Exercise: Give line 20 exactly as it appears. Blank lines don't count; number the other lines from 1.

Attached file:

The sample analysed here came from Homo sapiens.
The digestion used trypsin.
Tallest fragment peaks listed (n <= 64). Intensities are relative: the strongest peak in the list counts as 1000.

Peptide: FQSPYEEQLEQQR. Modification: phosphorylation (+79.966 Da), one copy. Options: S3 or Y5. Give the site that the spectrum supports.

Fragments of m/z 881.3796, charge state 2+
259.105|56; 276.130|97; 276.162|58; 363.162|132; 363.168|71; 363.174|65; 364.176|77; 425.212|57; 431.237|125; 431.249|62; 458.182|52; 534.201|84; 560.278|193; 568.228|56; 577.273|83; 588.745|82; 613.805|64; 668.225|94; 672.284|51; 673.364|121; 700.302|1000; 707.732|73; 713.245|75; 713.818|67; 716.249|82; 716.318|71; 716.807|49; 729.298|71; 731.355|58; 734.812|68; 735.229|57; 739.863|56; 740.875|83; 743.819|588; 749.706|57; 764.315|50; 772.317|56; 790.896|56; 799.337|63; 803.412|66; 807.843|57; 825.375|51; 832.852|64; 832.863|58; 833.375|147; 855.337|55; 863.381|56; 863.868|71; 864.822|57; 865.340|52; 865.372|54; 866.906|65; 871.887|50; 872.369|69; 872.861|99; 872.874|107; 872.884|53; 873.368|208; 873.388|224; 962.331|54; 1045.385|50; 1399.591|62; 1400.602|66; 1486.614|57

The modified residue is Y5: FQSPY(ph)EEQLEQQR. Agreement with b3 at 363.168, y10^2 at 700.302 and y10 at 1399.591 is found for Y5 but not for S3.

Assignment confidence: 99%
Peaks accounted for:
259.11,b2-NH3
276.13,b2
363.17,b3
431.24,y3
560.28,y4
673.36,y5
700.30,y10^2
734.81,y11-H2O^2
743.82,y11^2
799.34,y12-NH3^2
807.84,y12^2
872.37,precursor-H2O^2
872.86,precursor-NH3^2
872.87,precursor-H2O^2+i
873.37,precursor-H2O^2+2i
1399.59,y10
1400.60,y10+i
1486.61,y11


807.84,y12^2